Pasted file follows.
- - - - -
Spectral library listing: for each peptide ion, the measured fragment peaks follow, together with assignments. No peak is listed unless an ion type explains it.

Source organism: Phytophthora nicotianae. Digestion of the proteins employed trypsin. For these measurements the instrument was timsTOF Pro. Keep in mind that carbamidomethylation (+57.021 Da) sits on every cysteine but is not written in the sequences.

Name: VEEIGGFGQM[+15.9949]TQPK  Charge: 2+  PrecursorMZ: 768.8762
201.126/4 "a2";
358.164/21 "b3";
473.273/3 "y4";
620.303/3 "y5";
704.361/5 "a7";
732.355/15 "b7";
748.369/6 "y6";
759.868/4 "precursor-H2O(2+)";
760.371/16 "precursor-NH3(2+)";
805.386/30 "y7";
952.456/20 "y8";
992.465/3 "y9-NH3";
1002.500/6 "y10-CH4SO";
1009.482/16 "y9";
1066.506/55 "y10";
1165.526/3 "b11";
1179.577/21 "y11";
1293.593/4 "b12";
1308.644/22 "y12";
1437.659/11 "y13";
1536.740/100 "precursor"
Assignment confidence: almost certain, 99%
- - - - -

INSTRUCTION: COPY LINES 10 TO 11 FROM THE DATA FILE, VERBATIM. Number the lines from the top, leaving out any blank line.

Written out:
748.369/6 "y6";
759.868/4 "precursor-H2O(2+)";